Rising mortgage rates and a widely anticipated price correction has seen demand curl up in India’s once hot property market, burning realty stocks and blocking a $4 billion pipeline of initial public offerings.
About a dozen realty firms have been seeking to raise funds through IPOs to repay debt and finance land purchases.
The pipeline include a much delayed $360 million offering by India JV of Dubai’s Emaar PropertiesEMAR.DU, Lodha Developers’ $600 million offer, Sahara Prime City’s $600 million and Embassy Property’s $515 million issue.
“There is absolutely no investor appetite for real estate IPOs. The sector is surrounded by so many negative factors,” said COO Ambareesh Baliga of Way2Wealth Brokers.
Graphics on the list of property firms planning IPO.
Weak corporate governance and some firms’ links with India’s biggest corruption scandal in awarding mobile phone licences have had investors cringing from realty stocks, he said.
“Very unlikely that any property IPO would happen or succeed this year unless someone is really desperate and seeks much lower valuation,” said Ambar Maheshwari, MD-Corporate Finance at property consultant Jones Lang LaSalle (JLL) India.
Indian property firms, once a darling of Indian stock market, fell out of favour as property cycle peaked in early 2008 and a global economic slowdown dried demand and cashflow at property firms.
BSE realty index has fallen 31 percent this year compared to 10 percent decline in broader market.
Though demand returned to the housing market, shares languished.
“It was like dotcom days. It was a mistake on the part of developer as well as merchant bankers to go for that kind of valuation,” said Maheshwari, referring to several property IPOs in 2006/07, including that of then-largest $2-billion issue by top realtor DLF.
DLF is now trading at one-sixth its peak in January 2008.
With the prospects of raising funds fading, property firms may have to depend on private equity and expensive debt.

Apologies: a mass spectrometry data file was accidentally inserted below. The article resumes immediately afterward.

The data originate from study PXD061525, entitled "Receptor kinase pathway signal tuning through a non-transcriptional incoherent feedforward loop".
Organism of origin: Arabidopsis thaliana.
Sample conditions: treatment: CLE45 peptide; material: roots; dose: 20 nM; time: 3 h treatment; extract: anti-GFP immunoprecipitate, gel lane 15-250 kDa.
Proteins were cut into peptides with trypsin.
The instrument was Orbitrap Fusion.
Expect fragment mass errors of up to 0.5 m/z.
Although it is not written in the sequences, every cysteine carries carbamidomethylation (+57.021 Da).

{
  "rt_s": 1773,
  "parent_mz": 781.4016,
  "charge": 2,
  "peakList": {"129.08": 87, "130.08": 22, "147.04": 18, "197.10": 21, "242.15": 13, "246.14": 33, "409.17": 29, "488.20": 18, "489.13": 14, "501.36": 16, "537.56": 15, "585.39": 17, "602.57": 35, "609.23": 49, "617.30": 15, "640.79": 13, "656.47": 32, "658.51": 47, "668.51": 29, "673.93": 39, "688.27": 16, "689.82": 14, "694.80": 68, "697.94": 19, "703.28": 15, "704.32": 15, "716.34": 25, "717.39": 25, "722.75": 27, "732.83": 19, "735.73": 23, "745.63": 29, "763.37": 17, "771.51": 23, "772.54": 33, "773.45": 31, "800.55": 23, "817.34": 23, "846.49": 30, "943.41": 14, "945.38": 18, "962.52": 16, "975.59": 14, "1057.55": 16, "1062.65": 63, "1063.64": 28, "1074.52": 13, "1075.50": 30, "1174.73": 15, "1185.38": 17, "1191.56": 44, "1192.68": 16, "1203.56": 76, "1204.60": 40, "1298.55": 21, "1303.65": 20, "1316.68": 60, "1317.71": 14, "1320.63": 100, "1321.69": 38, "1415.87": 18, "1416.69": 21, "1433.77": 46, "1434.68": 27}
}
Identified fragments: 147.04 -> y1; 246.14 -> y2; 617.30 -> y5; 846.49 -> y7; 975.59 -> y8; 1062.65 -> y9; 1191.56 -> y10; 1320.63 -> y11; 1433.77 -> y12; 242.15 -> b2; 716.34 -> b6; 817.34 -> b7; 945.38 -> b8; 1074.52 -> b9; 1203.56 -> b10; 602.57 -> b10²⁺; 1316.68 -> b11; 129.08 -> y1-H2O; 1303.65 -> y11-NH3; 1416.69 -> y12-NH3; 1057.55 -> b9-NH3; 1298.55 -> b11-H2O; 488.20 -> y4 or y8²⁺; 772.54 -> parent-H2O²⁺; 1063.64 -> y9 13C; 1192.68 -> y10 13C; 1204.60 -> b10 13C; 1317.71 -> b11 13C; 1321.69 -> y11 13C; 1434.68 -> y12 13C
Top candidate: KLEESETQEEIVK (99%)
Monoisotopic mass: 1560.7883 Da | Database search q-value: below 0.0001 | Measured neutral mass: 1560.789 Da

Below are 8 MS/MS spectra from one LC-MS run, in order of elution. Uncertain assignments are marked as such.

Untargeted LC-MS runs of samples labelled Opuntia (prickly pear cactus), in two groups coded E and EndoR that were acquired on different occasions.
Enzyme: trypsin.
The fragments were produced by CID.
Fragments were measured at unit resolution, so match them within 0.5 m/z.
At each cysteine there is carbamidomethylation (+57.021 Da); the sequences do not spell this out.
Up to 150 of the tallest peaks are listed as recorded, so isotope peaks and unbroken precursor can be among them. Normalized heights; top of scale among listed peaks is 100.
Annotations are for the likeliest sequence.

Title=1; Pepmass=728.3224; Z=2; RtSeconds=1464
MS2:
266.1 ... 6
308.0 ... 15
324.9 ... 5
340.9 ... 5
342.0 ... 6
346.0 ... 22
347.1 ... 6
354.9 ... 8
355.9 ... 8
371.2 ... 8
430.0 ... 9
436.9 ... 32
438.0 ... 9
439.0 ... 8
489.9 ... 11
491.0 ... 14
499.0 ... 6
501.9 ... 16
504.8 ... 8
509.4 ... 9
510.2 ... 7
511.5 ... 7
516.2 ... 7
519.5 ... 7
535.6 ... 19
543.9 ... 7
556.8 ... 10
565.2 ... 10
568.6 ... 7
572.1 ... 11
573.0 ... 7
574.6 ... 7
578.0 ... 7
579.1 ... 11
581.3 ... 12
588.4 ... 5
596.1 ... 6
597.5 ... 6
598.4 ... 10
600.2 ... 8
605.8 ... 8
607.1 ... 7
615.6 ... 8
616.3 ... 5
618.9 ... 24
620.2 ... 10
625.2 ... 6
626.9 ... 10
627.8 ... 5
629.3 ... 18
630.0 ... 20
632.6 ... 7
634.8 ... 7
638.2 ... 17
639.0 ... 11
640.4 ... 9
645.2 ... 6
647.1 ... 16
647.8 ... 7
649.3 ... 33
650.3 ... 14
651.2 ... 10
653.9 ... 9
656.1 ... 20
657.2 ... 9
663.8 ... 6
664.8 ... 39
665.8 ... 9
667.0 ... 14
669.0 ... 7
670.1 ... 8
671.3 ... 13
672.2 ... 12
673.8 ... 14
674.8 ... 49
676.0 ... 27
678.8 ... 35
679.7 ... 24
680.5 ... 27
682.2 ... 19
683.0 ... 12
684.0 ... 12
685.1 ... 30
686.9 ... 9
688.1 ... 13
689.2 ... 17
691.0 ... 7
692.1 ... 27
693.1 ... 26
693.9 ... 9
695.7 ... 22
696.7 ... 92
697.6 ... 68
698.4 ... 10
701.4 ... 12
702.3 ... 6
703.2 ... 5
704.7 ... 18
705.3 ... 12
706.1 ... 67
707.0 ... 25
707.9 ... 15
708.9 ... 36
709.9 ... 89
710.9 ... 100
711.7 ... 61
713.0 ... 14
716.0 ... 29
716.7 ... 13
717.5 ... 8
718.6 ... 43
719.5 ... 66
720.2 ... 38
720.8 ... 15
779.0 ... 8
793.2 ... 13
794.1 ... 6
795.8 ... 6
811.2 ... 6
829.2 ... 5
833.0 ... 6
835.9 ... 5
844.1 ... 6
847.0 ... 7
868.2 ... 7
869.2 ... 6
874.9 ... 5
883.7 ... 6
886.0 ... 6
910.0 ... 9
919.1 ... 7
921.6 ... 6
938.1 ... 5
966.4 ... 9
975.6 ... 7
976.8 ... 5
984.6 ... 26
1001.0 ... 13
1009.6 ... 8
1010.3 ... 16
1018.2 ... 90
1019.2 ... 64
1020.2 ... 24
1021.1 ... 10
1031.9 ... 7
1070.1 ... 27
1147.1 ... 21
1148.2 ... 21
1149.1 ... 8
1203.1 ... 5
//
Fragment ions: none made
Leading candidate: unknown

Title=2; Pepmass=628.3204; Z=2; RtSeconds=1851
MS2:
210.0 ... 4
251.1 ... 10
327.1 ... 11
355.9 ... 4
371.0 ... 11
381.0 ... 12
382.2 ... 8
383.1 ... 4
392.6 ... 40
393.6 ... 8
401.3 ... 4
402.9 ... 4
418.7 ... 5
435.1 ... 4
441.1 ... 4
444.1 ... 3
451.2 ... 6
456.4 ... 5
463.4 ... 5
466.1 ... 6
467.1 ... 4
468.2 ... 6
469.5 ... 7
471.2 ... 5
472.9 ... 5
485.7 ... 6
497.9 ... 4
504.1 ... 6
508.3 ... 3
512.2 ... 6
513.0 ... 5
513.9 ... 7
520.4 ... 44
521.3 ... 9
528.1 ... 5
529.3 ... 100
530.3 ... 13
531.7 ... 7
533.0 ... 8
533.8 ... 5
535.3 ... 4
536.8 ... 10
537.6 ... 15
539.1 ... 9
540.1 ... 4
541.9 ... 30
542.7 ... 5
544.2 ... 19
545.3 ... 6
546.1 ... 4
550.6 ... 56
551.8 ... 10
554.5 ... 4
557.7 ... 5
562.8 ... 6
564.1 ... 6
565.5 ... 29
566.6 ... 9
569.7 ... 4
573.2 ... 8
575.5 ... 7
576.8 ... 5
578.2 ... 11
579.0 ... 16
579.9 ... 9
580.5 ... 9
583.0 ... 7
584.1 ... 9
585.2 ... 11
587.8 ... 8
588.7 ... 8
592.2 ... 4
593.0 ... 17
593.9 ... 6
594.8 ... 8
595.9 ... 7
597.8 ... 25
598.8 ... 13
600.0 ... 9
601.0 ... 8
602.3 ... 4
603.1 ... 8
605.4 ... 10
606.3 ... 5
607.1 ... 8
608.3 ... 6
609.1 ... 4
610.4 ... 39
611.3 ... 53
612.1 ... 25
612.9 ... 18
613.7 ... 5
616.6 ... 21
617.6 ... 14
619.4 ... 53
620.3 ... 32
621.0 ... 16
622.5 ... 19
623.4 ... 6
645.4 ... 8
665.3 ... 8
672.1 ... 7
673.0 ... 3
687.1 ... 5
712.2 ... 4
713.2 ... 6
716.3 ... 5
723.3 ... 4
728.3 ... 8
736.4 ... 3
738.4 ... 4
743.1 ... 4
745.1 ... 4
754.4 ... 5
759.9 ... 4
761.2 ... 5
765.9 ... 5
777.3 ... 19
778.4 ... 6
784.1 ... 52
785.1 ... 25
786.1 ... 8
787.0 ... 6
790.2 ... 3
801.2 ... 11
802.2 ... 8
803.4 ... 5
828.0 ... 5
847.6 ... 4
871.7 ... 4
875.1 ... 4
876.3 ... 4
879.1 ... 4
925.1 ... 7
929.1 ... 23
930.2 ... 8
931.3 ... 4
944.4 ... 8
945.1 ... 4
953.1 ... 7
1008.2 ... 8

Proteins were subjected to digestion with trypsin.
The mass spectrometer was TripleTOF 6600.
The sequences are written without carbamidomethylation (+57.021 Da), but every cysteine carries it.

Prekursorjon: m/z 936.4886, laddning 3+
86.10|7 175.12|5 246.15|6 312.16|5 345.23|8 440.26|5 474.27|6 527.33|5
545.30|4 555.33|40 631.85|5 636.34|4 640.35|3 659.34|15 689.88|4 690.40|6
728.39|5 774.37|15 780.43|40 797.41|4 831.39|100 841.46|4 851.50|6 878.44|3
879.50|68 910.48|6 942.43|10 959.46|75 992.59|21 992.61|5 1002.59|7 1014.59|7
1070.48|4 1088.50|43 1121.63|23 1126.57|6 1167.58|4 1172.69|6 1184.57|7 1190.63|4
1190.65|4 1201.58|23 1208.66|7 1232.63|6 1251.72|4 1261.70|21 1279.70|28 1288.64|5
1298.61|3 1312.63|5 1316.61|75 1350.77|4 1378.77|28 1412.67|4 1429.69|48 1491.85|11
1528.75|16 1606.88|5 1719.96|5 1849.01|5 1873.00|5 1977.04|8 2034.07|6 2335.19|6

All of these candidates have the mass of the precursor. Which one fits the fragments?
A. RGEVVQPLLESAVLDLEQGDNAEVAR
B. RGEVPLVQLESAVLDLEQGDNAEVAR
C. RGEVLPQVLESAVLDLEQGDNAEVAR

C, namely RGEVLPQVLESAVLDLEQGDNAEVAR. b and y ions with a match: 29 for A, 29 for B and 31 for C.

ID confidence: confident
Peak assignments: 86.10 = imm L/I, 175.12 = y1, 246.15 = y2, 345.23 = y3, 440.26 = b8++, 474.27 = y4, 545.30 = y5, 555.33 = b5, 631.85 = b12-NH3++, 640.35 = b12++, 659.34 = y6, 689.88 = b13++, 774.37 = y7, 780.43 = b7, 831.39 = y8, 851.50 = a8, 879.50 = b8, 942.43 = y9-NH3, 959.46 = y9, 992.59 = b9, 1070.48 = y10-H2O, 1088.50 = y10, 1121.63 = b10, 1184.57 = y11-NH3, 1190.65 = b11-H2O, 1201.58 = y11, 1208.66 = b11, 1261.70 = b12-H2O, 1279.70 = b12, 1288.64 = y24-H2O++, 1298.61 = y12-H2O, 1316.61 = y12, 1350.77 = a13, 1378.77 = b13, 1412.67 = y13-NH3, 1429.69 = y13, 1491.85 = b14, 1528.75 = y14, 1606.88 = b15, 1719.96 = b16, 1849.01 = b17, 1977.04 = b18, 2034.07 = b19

The cost of debt from banks has risen about 2-2.5 per cent and from non-banking sources by about 6 percent in a year, said Lalit Kumar Jain, president of CREDAI, a national realtors’ body and MD of Kumar Urban Developers.
Reserve Bank of India has raised key policy rates ten times since March 2010 and is widely expected to tighten rates further to tame inflation.
Jain’s firm has filed for a 4-billion-rupee IPO but would wait for markets to improve before launching it.
Inevitable Vs Indomitable
Property prices are at an all-time peak in Mumbai, Delhi and their suburbs. However, sales have declined, as homes stayed out of reach for most, fuelling expectation prices may correct, but developers are holding out.
Home sales have dived 50-70 per cent in Mumbai, said Aashiesh Agarwaal, an analyst with Edelweiss Securities, who expects prices to correct by about 15 per cent.
“The correction may not be as deep as we saw in 2008-09 when property prices fell by as much as 25 per cent in some areas in Mumbai since firms are financially better placed now and we have lower supplies,” said Deepak Purswami, analyst at brokerage ICICI Direct.
Analysts say demand can pick up once developers bring down prices but the latter are demurring.
“Over a period of a year or two the prices are in fact going to grow, not fall,” said Niranjan Hiranandani, MD of Hiranandani Group, arguing that supplies will get restricted by year-end.
Unitech, India’s second-largest realtor with most projects in Delhi suburbs, hasn’t seen a ‘significant slowdown’ in demand, said R. Nagaraju, its VP-corporate planning, who expects prices to remain steady.
The opposing views are not uncommon at the beginning of property downturns, when realtors want to influence buyer sentiment with positive public statements despite pressure from buyers and analysts to lower prices.
“My feeling is that the recession that we had was very short lived and some people haven’t learned the lessons… They still feel that this is a very temporary phase and the demand will come back,” said Pranay Vakil, chairman of property consultant Knight Frank India.